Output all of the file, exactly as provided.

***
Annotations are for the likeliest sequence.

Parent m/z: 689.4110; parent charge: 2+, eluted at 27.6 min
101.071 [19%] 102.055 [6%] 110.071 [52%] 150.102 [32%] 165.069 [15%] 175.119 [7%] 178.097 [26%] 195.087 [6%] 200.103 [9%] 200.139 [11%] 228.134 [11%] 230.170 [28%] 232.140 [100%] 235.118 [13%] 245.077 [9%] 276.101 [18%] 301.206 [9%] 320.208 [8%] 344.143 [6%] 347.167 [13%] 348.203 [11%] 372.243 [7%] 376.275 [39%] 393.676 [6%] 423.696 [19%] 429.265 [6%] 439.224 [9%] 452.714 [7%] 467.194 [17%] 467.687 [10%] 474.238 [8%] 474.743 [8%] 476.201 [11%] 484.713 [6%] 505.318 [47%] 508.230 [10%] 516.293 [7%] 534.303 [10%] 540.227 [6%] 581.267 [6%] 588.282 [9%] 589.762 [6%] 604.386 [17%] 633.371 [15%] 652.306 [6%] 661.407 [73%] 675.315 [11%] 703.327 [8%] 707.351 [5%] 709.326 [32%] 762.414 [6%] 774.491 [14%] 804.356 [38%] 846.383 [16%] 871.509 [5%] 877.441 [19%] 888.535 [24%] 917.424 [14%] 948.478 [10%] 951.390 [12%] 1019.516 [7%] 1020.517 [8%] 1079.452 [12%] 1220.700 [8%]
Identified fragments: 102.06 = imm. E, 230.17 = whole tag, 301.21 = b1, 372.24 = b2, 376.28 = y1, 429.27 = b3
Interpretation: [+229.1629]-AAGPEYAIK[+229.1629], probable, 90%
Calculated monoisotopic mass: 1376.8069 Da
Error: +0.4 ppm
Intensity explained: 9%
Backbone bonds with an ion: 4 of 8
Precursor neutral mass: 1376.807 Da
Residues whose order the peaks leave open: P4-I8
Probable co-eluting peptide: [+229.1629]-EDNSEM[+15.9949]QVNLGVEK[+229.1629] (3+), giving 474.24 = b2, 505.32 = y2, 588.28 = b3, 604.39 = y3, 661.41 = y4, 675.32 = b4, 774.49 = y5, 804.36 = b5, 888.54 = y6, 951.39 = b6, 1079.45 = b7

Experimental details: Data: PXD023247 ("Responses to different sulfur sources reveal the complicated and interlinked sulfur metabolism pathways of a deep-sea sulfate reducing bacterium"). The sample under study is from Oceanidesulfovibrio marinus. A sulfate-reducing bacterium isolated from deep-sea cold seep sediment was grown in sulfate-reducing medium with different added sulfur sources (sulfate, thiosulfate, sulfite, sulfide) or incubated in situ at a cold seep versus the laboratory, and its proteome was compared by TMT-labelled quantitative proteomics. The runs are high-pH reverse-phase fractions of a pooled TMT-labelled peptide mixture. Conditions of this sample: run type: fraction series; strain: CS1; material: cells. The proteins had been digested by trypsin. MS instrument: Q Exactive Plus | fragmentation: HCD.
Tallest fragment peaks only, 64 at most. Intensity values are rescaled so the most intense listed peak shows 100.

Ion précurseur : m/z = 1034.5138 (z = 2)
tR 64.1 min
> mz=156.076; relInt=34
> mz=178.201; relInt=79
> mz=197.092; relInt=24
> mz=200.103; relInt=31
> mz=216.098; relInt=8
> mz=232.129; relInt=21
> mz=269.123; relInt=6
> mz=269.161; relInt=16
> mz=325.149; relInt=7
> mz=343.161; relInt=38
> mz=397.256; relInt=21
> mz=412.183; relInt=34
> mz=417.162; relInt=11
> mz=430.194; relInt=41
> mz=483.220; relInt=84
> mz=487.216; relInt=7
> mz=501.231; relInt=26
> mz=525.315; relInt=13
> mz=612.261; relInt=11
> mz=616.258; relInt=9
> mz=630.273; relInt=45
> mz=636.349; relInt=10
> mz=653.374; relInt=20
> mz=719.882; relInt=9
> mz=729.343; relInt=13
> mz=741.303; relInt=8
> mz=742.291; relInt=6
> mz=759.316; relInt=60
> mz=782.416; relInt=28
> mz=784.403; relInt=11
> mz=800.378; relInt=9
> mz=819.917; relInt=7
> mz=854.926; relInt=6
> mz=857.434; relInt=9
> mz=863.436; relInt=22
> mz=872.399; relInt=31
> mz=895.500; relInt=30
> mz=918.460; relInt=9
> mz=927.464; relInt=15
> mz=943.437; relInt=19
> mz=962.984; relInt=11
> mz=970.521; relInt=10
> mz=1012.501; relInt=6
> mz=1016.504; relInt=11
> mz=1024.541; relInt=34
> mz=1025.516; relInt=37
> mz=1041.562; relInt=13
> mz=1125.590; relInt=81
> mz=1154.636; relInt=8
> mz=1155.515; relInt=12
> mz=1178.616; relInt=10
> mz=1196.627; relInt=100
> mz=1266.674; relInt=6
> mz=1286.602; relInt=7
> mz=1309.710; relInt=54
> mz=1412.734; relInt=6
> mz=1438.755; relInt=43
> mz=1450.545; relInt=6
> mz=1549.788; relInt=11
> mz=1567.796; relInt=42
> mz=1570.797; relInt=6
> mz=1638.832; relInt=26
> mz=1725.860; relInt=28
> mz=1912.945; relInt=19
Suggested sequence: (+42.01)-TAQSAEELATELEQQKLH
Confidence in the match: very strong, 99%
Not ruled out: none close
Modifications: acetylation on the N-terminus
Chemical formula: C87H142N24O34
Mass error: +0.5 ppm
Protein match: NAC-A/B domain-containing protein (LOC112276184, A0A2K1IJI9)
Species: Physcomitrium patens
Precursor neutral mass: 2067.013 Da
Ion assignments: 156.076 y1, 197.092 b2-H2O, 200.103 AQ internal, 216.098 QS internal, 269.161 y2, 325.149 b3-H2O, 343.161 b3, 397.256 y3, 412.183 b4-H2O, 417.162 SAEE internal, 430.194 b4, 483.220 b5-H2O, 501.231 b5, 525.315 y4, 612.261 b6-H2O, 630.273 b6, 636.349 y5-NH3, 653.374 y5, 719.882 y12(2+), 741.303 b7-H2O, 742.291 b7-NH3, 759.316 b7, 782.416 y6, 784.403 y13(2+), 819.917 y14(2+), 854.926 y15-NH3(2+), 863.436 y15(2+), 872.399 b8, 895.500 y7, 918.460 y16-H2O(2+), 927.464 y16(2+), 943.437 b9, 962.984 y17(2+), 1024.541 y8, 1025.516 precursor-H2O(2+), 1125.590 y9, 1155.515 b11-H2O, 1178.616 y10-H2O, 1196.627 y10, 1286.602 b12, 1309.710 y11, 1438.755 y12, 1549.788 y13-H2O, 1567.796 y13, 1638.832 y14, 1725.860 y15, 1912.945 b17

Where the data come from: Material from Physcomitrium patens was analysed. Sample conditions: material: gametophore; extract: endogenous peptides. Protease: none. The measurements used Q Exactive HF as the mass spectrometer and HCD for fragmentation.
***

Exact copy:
Annotations are for the likeliest sequence.

Parent m/z: 689.4110; parent charge: 2+, eluted at 27.6 min
101.071 [19%] 102.055 [6%] 110.071 [52%] 150.102 [32%] 165.069 [15%] 175.119 [7%] 178.097 [26%] 195.087 [6%] 200.103 [9%] 200.139 [11%] 228.134 [11%] 230.170 [28%] 232.140 [100%] 235.118 [13%] 245.077 [9%] 276.101 [18%] 301.206 [9%] 320.208 [8%] 344.143 [6%] 347.167 [13%] 348.203 [11%] 372.243 [7%] 376.275 [39%] 393.676 [6%] 423.696 [19%] 429.265 [6%] 439.224 [9%] 452.714 [7%] 467.194 [17%] 467.687 [10%] 474.238 [8%] 474.743 [8%] 476.201 [11%] 484.713 [6%] 505.318 [47%] 508.230 [10%] 516.293 [7%] 534.303 [10%] 540.227 [6%] 581.267 [6%] 588.282 [9%] 589.762 [6%] 604.386 [17%] 633.371 [15%] 652.306 [6%] 661.407 [73%] 675.315 [11%] 703.327 [8%] 707.351 [5%] 709.326 [32%] 762.414 [6%] 774.491 [14%] 804.356 [38%] 846.383 [16%] 871.509 [5%] 877.441 [19%] 888.535 [24%] 917.424 [14%] 948.478 [10%] 951.390 [12%] 1019.516 [7%] 1020.517 [8%] 1079.452 [12%] 1220.700 [8%]
Identified fragments: 102.06 = imm. E, 230.17 = whole tag, 301.21 = b1, 372.24 = b2, 376.28 = y1, 429.27 = b3
Interpretation: [+229.1629]-AAGPEYAIK[+229.1629], probable, 90%
Calculated monoisotopic mass: 1376.8069 Da
Error: +0.4 ppm
Intensity explained: 9%
Backbone bonds with an ion: 4 of 8
Precursor neutral mass: 1376.807 Da
Residues whose order the peaks leave open: P4-I8
Probable co-eluting peptide: [+229.1629]-EDNSEM[+15.9949]QVNLGVEK[+229.1629] (3+), giving 474.24 = b2, 505.32 = y2, 588.28 = b3, 604.39 = y3, 661.41 = y4, 675.32 = b4, 774.49 = y5, 804.36 = b5, 888.54 = y6, 951.39 = b6, 1079.45 = b7

Experimental details: Data: PXD023247 ("Responses to different sulfur sources reveal the complicated and interlinked sulfur metabolism pathways of a deep-sea sulfate reducing bacterium"). The sample under study is from Oceanidesulfovibrio marinus. A sulfate-reducing bacterium isolated from deep-sea cold seep sediment was grown in sulfate-reducing medium with different added sulfur sources (sulfate, thiosulfate, sulfite, sulfide) or incubated in situ at a cold seep versus the laboratory, and its proteome was compared by TMT-labelled quantitative proteomics. The runs are high-pH reverse-phase fractions of a pooled TMT-labelled peptide mixture. Conditions of this sample: run type: fraction series; strain: CS1; material: cells. The proteins had been digested by trypsin. MS instrument: Q Exactive Plus | fragmentation: HCD.
Tallest fragment peaks only, 64 at most. Intensity values are rescaled so the most intense listed peak shows 100.

Ion précurseur : m/z = 1034.5138 (z = 2)
tR 64.1 min
> mz=156.076; relInt=34
> mz=178.201; relInt=79
> mz=197.092; relInt=24
> mz=200.103; relInt=31
> mz=216.098; relInt=8
> mz=232.129; relInt=21
> mz=269.123; relInt=6
> mz=269.161; relInt=16
> mz=325.149; relInt=7
> mz=343.161; relInt=38
> mz=397.256; relInt=21
> mz=412.183; relInt=34
> mz=417.162; relInt=11
> mz=430.194; relInt=41
> mz=483.220; relInt=84
> mz=487.216; relInt=7
> mz=501.231; relInt=26
> mz=525.315; relInt=13
> mz=612.261; relInt=11
> mz=616.258; relInt=9
> mz=630.273; relInt=45
> mz=636.349; relInt=10
> mz=653.374; relInt=20
> mz=719.882; relInt=9
> mz=729.343; relInt=13
> mz=741.303; relInt=8
> mz=742.291; relInt=6
> mz=759.316; relInt=60
> mz=782.416; relInt=28
> mz=784.403; relInt=11
> mz=800.378; relInt=9
> mz=819.917; relInt=7
> mz=854.926; relInt=6
> mz=857.434; relInt=9
> mz=863.436; relInt=22
> mz=872.399; relInt=31
> mz=895.500; relInt=30
> mz=918.460; relInt=9
> mz=927.464; relInt=15
> mz=943.437; relInt=19
> mz=962.984; relInt=11
> mz=970.521; relInt=10
> mz=1012.501; relInt=6
> mz=1016.504; relInt=11
> mz=1024.541; relInt=34
> mz=1025.516; relInt=37
> mz=1041.562; relInt=13
> mz=1125.590; relInt=81
> mz=1154.636; relInt=8
> mz=1155.515; relInt=12
> mz=1178.616; relInt=10
> mz=1196.627; relInt=100
> mz=1266.674; relInt=6
> mz=1286.602; relInt=7
> mz=1309.710; relInt=54
> mz=1412.734; relInt=6
> mz=1438.755; relInt=43
> mz=1450.545; relInt=6
> mz=1549.788; relInt=11
> mz=1567.796; relInt=42
> mz=1570.797; relInt=6
> mz=1638.832; relInt=26
> mz=1725.860; relInt=28
> mz=1912.945; relInt=19
Suggested sequence: (+42.01)-TAQSAEELATELEQQKLH
Confidence in the match: very strong, 99%
Not ruled out: none close
Modifications: acetylation on the N-terminus
Chemical formula: C87H142N24O34
Mass error: +0.5 ppm
Protein match: NAC-A/B domain-containing protein (LOC112276184, A0A2K1IJI9)
Species: Physcomitrium patens
Precursor neutral mass: 2067.013 Da
Ion assignments: 156.076 y1, 197.092 b2-H2O, 200.103 AQ internal, 216.098 QS internal, 269.161 y2, 325.149 b3-H2O, 343.161 b3, 397.256 y3, 412.183 b4-H2O, 417.162 SAEE internal, 430.194 b4, 483.220 b5-H2O, 501.231 b5, 525.315 y4, 612.261 b6-H2O, 630.273 b6, 636.349 y5-NH3, 653.374 y5, 719.882 y12(2+), 741.303 b7-H2O, 742.291 b7-NH3, 759.316 b7, 782.416 y6, 784.403 y13(2+), 819.917 y14(2+), 854.926 y15-NH3(2+), 863.436 y15(2+), 872.399 b8, 895.500 y7, 918.460 y16-H2O(2+), 927.464 y16(2+), 943.437 b9, 962.984 y17(2+), 1024.541 y8, 1025.516 precursor-H2O(2+), 1125.590 y9, 1155.515 b11-H2O, 1178.616 y10-H2O, 1196.627 y10, 1286.602 b12, 1309.710 y11, 1438.755 y12, 1549.788 y13-H2O, 1567.796 y13, 1638.832 y14, 1725.860 y15, 1912.945 b17

Where the data come from: Material from Physcomitrium patens was analysed. Sample conditions: material: gametophore; extract: endogenous peptides. Protease: none. The measurements used Q Exactive HF as the mass spectrometer and HCD for fragmentation.